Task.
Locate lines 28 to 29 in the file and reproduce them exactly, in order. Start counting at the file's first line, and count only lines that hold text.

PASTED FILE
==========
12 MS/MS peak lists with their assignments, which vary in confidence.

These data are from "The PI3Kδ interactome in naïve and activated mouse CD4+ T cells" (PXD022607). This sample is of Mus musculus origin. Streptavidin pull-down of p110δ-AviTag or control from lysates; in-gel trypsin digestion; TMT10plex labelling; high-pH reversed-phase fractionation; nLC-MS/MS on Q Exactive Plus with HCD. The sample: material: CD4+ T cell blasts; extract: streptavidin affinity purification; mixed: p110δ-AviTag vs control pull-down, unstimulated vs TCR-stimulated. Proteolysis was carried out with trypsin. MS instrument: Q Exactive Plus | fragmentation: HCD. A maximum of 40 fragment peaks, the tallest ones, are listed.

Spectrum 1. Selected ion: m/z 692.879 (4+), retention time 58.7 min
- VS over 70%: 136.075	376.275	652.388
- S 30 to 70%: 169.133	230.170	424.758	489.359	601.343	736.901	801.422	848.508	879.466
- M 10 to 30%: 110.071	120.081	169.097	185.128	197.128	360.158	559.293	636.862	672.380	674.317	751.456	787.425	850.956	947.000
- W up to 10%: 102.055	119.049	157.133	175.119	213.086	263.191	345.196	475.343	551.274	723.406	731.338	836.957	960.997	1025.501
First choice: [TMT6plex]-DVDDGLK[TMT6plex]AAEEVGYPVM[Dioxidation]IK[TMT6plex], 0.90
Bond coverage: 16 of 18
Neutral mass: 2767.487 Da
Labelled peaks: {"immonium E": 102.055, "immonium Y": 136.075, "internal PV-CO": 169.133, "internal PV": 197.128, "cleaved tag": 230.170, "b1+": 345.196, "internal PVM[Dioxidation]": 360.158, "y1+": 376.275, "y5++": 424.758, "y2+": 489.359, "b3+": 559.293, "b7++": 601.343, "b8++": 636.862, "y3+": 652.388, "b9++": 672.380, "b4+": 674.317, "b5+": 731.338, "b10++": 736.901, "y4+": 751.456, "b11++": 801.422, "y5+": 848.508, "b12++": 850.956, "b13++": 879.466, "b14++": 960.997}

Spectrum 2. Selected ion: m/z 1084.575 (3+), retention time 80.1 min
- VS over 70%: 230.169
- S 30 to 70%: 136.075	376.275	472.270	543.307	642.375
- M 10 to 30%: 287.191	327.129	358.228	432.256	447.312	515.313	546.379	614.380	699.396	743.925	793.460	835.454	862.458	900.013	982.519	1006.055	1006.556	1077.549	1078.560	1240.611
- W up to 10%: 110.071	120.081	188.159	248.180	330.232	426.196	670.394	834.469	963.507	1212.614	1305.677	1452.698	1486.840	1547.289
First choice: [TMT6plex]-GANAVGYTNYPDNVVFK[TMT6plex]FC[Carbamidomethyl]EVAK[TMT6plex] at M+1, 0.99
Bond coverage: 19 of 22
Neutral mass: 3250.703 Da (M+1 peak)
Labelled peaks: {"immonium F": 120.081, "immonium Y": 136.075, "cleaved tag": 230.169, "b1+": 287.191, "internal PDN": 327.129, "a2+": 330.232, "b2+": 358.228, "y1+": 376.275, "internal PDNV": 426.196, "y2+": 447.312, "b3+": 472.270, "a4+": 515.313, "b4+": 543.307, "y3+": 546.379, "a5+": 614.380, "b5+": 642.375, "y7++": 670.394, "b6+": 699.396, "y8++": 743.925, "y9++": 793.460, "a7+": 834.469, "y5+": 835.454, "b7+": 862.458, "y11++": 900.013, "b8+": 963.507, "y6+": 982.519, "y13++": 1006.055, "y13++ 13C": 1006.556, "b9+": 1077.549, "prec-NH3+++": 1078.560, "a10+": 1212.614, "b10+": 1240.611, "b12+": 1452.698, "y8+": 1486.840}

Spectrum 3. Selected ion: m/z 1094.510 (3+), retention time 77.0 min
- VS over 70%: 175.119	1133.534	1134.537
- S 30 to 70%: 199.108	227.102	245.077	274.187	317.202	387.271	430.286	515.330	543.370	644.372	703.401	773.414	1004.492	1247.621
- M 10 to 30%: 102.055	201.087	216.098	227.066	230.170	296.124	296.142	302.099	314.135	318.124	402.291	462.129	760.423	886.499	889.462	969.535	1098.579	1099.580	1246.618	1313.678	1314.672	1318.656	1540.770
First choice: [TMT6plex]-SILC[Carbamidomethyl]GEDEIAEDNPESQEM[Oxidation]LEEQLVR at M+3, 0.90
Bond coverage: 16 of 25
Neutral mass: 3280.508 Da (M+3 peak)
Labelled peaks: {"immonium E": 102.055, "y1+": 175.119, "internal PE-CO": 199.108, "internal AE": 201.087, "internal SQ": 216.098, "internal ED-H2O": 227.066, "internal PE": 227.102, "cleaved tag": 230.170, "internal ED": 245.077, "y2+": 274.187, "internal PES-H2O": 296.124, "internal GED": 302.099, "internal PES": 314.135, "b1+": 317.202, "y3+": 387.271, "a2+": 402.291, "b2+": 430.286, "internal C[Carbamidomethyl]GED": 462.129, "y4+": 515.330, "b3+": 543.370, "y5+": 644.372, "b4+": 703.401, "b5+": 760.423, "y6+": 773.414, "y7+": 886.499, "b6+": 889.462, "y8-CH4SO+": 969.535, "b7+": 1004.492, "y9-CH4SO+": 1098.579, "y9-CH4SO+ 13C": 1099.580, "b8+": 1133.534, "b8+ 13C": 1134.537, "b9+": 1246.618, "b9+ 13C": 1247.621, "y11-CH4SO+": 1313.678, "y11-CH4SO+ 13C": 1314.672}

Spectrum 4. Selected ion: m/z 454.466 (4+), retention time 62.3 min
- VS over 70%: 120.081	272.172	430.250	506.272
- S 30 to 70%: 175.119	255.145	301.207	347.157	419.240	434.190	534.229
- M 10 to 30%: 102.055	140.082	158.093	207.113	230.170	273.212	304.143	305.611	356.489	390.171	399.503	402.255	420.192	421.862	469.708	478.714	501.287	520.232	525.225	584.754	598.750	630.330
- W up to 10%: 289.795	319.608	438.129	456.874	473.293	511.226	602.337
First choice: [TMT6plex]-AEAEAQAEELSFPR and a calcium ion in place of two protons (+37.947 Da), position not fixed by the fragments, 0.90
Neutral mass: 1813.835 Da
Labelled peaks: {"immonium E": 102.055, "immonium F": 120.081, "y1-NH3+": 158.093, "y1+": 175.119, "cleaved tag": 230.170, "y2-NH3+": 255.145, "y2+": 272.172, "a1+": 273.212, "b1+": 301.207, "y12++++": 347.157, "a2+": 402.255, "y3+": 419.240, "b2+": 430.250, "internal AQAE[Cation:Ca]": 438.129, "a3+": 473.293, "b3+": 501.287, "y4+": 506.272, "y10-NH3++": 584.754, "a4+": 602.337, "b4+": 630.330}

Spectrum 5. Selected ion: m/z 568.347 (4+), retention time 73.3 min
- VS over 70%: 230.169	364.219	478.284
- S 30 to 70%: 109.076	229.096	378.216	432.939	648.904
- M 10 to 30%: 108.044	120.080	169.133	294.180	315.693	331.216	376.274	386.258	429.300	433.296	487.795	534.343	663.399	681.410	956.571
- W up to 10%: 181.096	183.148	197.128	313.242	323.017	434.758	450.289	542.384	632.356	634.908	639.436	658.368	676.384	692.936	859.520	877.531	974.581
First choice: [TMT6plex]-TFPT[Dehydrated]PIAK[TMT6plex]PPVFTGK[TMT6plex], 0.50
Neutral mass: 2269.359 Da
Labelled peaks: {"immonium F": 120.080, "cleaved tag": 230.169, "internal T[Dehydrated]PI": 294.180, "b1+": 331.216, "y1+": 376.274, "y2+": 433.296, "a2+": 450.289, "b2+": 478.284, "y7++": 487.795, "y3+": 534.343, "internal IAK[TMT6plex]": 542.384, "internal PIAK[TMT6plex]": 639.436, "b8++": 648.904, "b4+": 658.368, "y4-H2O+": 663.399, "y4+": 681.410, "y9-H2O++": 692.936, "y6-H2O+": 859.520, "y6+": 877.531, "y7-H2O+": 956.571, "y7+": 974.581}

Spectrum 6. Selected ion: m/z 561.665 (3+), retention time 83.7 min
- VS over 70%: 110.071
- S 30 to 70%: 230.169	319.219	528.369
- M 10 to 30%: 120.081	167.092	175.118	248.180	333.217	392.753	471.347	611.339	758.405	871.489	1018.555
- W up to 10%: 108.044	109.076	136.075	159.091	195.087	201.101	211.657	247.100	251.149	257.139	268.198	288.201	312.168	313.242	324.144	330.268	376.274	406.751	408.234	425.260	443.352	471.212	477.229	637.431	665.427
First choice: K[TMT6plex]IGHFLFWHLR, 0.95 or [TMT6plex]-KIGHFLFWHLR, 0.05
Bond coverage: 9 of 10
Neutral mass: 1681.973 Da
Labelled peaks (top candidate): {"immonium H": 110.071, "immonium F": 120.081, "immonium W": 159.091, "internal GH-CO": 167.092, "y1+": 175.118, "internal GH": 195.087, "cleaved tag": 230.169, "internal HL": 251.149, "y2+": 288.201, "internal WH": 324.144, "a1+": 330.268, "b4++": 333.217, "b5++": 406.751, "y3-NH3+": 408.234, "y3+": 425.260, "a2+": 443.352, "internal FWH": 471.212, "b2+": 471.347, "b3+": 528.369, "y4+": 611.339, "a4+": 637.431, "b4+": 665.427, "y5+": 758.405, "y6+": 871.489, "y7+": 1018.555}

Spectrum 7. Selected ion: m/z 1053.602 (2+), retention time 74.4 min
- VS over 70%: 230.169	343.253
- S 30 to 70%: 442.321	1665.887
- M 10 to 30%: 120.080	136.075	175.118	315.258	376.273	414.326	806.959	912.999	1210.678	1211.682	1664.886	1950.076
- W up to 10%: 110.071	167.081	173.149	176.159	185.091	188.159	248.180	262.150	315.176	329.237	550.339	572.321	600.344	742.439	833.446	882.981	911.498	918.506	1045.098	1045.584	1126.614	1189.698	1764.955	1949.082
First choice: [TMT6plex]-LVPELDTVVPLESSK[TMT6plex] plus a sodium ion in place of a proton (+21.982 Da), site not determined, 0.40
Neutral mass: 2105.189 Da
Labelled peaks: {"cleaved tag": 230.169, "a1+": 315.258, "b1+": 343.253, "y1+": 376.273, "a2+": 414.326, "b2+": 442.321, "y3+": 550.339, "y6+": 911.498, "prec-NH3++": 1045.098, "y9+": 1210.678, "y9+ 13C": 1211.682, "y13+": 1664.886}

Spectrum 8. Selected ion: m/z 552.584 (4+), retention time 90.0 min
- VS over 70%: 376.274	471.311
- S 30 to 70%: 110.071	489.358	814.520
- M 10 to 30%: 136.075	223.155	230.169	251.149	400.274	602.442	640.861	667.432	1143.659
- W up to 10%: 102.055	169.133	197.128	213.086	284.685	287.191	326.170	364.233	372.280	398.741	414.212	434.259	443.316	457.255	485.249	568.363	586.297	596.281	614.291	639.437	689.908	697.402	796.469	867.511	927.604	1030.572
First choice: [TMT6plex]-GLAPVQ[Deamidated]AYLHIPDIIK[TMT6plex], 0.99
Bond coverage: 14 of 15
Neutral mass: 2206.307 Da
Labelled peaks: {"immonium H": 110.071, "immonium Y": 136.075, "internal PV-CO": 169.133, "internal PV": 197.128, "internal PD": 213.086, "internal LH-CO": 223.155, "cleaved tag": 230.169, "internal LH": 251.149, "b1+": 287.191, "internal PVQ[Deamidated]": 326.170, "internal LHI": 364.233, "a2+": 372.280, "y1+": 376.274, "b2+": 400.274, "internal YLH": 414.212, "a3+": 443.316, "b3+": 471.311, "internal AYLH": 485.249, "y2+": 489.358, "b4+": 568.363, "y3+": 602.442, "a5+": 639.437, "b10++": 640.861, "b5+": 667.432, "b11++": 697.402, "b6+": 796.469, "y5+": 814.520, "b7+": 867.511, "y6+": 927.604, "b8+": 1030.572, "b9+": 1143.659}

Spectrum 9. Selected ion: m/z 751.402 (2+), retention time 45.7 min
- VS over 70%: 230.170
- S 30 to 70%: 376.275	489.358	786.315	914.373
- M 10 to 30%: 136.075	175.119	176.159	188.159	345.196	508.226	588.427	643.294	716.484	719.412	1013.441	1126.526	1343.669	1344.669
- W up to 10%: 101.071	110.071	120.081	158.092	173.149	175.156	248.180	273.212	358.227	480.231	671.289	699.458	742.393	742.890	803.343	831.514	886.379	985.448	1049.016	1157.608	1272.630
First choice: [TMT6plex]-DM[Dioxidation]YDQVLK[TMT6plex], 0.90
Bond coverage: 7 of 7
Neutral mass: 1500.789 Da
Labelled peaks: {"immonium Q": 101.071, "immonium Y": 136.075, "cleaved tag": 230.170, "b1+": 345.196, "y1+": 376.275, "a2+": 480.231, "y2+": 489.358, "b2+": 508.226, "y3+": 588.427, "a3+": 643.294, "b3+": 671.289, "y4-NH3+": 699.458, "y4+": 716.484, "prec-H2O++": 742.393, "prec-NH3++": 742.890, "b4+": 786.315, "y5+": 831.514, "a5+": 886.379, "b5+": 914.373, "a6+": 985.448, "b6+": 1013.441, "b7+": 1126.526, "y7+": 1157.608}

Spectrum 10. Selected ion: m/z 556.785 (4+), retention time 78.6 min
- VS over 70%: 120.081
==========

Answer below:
Labelled peaks: {"immonium E": 102.055, "y1+": 175.119, "internal PE-CO": 199.108, "internal AE": 201.087, "internal SQ": 216.098, "internal ED-H2O": 227.066, "internal PE": 227.102, "cleaved tag": 230.170, "internal ED": 245.077, "y2+": 274.187, "internal PES-H2O": 296.124, "internal GED": 302.099, "internal PES": 314.135, "b1+": 317.202, "y3+": 387.271, "a2+": 402.291, "b2+": 430.286, "internal C[Carbamidomethyl]GED": 462.129, "y4+": 515.330, "b3+": 543.370, "y5+": 644.372, "b4+": 703.401, "b5+": 760.423, "y6+": 773.414, "y7+": 886.499, "b6+": 889.462, "y8-CH4SO+": 969.535, "b7+": 1004.492, "y9-CH4SO+": 1098.579, "y9-CH4SO+ 13C": 1099.580, "b8+": 1133.534, "b8+ 13C": 1134.537, "b9+": 1246.618, "b9+ 13C": 1247.621, "y11-CH4SO+": 1313.678, "y11-CH4SO+ 13C": 1314.672}

Spectrum 4. Selected ion: m/z 454.466 (4+), retention time 62.3 min